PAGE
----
When something bizarre, scandalous, or just plain ridiculous happens in sports, my first thought is, “Can I re-create that in a video game?” And at the outset of this cheating scandal with baseball’s Houston Astros, which you may have heard about, the answer was no: You can’t literally steal the other team’s pitching signals in MLB The Show 19 so that you, as the batter, know what kind of pitch is coming next.
Then came “Buzzergate.”
To recap: This week, a Major League Baseball investigation found that the Astros — who won the World Series in 2017 — deployed an elaborate system of stealing opposing teams’ signs, in this case the hand signals the catcher gives to tell a pitcher what to throw next. Stealing signs on the field, when done by a baserunner watching the pitcher-catcher interaction, for instance, doesn’t break any rule. But what the Astros did sure does.
Their players would watch a video monitor, showing the pitcher from the center-field TV camera, and therefore the catcher’s signs. After decoding them, the Astros would alert their batter if a curveball was coming by whacking a 55-gallon garbage can in the dugout with a baseball bat. Like I said, bizarre, scandalous, and hilarious.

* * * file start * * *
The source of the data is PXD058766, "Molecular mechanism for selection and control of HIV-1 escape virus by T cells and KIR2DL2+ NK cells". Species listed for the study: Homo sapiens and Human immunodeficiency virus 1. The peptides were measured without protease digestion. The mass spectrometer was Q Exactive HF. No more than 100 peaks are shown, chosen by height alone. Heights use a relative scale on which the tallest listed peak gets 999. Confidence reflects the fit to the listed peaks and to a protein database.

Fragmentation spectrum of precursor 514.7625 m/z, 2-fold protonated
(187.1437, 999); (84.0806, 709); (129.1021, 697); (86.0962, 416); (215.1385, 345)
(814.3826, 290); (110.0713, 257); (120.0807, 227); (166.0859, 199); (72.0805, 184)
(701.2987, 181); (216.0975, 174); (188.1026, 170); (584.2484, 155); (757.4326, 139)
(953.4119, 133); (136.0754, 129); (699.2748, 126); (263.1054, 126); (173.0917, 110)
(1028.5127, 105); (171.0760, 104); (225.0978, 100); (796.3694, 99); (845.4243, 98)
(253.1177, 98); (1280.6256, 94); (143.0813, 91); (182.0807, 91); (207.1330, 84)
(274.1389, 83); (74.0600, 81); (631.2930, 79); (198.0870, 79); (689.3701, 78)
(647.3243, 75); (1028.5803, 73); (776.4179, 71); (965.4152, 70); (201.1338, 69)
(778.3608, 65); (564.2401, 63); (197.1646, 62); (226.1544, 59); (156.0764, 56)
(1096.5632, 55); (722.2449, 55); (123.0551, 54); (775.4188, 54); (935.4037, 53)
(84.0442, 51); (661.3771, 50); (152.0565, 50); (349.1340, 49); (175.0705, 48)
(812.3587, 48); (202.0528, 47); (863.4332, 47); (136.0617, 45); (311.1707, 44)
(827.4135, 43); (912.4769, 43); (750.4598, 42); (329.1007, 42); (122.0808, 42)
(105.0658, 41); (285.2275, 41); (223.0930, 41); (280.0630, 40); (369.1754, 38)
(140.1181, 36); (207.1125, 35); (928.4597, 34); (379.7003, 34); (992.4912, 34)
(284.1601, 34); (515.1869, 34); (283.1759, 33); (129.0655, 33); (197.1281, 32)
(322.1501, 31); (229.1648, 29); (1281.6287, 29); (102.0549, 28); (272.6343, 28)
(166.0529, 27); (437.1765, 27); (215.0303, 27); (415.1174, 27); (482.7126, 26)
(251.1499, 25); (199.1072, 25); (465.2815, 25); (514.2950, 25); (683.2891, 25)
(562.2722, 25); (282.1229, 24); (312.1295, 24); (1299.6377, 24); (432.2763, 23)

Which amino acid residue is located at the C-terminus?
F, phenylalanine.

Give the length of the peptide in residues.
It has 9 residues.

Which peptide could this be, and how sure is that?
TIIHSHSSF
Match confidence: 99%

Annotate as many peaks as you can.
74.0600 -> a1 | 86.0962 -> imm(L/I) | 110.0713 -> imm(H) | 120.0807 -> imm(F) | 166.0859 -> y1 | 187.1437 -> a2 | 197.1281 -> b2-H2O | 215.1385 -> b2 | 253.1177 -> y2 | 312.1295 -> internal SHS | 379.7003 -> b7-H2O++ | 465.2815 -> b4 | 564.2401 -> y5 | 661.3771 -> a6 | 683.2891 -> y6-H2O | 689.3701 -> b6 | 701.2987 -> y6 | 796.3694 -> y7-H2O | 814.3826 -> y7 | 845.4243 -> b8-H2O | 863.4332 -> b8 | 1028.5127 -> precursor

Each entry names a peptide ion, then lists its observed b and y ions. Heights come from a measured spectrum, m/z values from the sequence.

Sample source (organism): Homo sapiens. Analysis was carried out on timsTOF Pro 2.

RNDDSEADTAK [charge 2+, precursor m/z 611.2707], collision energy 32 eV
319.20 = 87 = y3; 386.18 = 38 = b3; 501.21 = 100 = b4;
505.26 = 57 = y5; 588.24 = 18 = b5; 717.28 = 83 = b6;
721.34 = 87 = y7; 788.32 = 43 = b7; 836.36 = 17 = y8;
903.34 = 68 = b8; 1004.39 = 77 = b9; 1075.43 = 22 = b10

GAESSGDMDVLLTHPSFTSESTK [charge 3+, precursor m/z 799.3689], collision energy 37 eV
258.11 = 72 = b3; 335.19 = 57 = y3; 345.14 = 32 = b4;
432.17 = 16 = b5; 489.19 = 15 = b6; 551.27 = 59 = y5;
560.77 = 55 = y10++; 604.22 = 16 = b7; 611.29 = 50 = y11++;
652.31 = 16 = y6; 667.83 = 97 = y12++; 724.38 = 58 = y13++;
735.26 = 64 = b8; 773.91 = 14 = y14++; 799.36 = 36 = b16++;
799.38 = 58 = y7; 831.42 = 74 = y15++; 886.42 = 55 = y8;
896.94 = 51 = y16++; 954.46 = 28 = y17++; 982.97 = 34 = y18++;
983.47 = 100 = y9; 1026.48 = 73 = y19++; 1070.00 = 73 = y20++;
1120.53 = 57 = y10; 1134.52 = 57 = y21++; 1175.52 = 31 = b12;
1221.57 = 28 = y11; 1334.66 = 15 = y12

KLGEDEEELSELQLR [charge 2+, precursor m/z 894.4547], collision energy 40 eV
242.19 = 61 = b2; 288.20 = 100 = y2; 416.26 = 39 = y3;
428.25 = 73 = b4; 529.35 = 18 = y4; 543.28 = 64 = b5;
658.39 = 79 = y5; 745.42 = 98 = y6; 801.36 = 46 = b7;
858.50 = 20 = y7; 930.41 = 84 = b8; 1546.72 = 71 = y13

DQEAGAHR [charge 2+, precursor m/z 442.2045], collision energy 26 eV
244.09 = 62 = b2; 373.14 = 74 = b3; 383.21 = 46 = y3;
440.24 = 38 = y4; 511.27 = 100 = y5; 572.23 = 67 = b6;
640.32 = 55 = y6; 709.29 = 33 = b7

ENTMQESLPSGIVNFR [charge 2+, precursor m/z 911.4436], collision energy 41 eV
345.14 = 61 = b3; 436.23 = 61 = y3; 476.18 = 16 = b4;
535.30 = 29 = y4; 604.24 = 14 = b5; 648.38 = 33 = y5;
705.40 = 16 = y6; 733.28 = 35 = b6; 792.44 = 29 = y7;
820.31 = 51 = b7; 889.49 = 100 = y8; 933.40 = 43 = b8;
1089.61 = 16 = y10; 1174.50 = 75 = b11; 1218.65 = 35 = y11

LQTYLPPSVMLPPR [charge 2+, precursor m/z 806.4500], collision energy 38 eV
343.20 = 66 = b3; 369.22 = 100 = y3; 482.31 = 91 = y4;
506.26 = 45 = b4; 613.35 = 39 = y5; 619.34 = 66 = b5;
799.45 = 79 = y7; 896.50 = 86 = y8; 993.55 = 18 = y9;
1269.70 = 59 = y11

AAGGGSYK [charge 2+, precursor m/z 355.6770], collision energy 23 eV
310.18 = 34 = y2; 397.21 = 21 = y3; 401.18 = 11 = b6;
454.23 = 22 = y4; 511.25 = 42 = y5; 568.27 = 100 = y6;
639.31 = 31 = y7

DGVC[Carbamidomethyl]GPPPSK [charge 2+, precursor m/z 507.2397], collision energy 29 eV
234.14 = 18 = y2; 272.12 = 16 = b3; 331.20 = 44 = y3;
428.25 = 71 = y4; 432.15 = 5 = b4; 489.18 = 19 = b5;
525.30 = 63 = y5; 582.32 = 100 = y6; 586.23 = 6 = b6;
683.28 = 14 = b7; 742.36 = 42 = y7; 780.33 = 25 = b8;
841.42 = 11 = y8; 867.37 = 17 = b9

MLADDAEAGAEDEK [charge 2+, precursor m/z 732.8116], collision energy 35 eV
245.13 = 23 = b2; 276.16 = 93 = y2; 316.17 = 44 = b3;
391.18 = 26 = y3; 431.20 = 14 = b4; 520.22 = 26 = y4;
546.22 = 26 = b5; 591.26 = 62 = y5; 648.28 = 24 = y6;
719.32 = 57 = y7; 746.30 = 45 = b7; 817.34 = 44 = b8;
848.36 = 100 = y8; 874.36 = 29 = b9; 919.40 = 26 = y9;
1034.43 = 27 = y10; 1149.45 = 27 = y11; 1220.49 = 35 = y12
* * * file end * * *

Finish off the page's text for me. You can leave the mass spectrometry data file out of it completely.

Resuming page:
This scheme got Astros manager A.J. Hinch and general manager Jeff Luhnow suspended for a year by the league, until the team’s owner went ahead and fired them outright. The Astros bench coach who engineered the scheme, Alex Cora, apparently took some of these methods with him to Boston when he managed the Red Sox to a title in 2018. He is now unemployed, and may never manage again. Carlos Beltran, who was a player on the Astros in 2017 and was to manage the New York Mets in the coming season, also lost his job for his role in the cheating.
No active player had been tied up in the cheating until one of those just-quite-believable Twitter conspiracy theories caught fire on Thursday. And that is the “Buzzergate” accusation that Astros players like Jose Altuve and Josh Reddick wore some kind of device underneath their uniform shirts, which someone in the dugout would allegedly activate to tell them what type of pitch was on the way next.
This is where it intersects with MLB The Show 19.
The Show has (and has had, for years) an option that can tip off to the player what pitch is on the way. It’s supposed to emulate the ability of a professional hitter to recognize and react to pitches in ways civilians can’t. The video game player still has to make a correct guess before the pitch, but the feature illustrates, to the layperson, just how devastating it is when a batter knows what’s coming.
A couple of at-bats with my minor leaguer last spring highlight these points. In the method I use — one of several available to a player — I can guess location, I can guess pitch, or I can guess location and pitch. Whatever I try, though, I have to get it exactly right. So if I guess, say, a fastball low and away, and the pitcher is giving me a fastball inside, I won’t get any tipoff.